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- How can I protect my hearing at work?
- What are some things I should know about selecting hearing protection devices?
- What types of hearing protectors are available?
- How do I pick my hearing protectors?
- How can I find out how much a hearing protector can reduce a worker's exposure to noise?
- How do I use Noise Reduction Rating (NRR) values to determine the protection provided by a hearing protector?
- What is a Single Number Rating (SNR)?
- Why is user preference so important?
- What should I know about the fit of my hearing protectors?
- What happens to the protection level when hearing protectors are removed for short periods of time?
- How should I care for my hearing protection device?
The surest method of preventing noise-induced hearing loss (NIHL) is to eliminate the source or to reduce noise at the source by engineering methods. However, in certain situations, these measures are not possible. In such workplaces, workers may need to wear hearing protectors to reduce the amount of noise reaching the ears.
People should wear a hearing protector if the noise or sound level they are exposed to is close to or greater than the occupational exposure limits (OEL) for noise. For most jurisdictions, this occupational exposure limit is 85 decibels (A-weighted) or dBA. Hearing protectors reduce the noise exposure level and the risk of hearing loss when worn correctly.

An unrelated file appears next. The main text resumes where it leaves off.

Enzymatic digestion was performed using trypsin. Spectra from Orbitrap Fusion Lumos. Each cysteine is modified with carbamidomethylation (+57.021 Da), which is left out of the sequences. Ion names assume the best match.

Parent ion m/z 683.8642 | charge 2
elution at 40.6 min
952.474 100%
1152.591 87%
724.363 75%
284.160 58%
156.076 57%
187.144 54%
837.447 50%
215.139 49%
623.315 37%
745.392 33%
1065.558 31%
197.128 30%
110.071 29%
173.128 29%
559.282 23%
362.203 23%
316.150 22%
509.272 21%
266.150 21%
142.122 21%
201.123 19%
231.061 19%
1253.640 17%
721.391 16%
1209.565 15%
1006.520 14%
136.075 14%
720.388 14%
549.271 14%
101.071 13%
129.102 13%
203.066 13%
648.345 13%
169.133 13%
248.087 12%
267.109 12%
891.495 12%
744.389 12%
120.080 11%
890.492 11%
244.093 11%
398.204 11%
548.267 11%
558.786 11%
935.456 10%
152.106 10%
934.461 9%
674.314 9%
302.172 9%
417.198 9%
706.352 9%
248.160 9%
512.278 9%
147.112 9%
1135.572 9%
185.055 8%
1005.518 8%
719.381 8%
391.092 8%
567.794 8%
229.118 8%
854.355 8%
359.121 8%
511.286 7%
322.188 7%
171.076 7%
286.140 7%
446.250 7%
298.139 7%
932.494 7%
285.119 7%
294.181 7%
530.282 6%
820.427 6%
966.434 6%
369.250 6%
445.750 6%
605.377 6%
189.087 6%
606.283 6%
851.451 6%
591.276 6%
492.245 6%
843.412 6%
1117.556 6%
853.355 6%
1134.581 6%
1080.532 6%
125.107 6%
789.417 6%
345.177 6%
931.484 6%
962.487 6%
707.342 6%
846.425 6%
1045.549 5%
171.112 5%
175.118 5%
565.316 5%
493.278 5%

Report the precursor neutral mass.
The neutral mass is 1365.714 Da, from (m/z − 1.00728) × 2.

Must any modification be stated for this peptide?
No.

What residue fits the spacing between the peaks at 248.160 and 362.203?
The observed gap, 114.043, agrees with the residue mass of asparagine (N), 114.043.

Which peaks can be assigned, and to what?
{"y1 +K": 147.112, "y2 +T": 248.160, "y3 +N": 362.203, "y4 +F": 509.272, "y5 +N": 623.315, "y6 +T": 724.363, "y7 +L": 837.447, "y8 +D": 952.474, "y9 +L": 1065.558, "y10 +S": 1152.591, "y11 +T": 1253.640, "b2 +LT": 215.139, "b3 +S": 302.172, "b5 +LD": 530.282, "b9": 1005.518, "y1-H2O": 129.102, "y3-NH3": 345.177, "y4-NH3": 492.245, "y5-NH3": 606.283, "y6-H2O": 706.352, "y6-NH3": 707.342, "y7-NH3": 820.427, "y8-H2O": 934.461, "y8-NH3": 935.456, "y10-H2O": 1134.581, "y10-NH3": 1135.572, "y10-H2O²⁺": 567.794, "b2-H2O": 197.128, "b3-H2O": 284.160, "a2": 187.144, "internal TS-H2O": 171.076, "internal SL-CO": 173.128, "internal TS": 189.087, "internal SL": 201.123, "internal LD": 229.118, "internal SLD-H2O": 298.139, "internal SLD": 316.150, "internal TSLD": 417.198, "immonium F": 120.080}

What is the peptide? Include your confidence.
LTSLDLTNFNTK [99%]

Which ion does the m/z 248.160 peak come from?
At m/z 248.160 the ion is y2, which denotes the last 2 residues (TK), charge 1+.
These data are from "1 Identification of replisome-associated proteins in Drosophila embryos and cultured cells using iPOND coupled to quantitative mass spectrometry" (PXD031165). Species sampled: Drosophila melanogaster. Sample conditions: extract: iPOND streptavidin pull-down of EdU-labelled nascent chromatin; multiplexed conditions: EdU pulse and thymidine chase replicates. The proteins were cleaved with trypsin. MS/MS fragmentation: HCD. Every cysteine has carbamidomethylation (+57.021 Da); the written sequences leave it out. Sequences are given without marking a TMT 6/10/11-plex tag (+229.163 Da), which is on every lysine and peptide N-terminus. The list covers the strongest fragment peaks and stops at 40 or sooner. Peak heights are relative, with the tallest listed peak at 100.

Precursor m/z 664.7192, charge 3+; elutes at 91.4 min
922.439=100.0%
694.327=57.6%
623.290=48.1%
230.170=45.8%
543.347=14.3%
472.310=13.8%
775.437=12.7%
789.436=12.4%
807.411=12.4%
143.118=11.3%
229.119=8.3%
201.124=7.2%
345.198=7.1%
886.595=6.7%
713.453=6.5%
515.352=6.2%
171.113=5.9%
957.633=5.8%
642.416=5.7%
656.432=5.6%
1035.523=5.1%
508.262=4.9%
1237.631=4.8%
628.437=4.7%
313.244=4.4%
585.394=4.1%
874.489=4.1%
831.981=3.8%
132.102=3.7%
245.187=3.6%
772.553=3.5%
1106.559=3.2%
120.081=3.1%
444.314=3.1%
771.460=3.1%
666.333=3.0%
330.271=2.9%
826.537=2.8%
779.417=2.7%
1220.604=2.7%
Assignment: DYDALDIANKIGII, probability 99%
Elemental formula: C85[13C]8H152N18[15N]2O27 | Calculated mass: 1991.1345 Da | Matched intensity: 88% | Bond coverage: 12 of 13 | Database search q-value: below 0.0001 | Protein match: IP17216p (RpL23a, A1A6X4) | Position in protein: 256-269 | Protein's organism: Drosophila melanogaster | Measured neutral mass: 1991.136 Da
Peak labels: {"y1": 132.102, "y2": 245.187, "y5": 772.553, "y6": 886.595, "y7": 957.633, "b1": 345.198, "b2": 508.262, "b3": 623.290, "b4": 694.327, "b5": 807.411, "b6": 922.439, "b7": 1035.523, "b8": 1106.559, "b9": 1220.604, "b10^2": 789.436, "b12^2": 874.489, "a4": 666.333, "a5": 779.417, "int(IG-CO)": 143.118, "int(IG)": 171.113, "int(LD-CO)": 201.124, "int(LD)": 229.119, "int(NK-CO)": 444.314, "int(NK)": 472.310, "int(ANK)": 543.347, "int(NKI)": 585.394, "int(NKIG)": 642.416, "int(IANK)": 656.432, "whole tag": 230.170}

If hearing protection is required, then a complete hearing conservation program should be implemented. A hearing conservation program includes noise assessment, methods for controlling noise, hearing protector selection, employee training and education, audiometric testing, maintenance, inspection, record keeping, and program evaluation.
The effectiveness of hearing protection is reduced greatly if the hearing protectors do not fit properly, are not inserted or worn correctly, if they are worn only periodically, or if they are removed even for a short period of time. To maintain their effectiveness, the hearing protection should not be modified. Music earphones or headsets are not substitutes for hearing protectors and should not be worn where hearing protectors are required to protect against exposure to noise.
Select hearing protection that is:
- Correct for the job. Refer to the Canadian Standards Association (CSA) Standard Z94.2-14 (R2019) “Hearing Protection Devices - Performance, Selection, Care and Use” or contact the agency responsible for occupational health and safety legislation in your jurisdiction for more information.
- Adequate for the protection or noise attenuation required. Check the manufacturer's literature.
- Compatible with other required personal protective equipment, or communication devices.
- Comfortable enough to be worn.
- Appropriate for the temperature and humidity in the workplace.
- Able to provide adequate communication and audibility needs (e.g., the ability to hear alarms or warning sounds).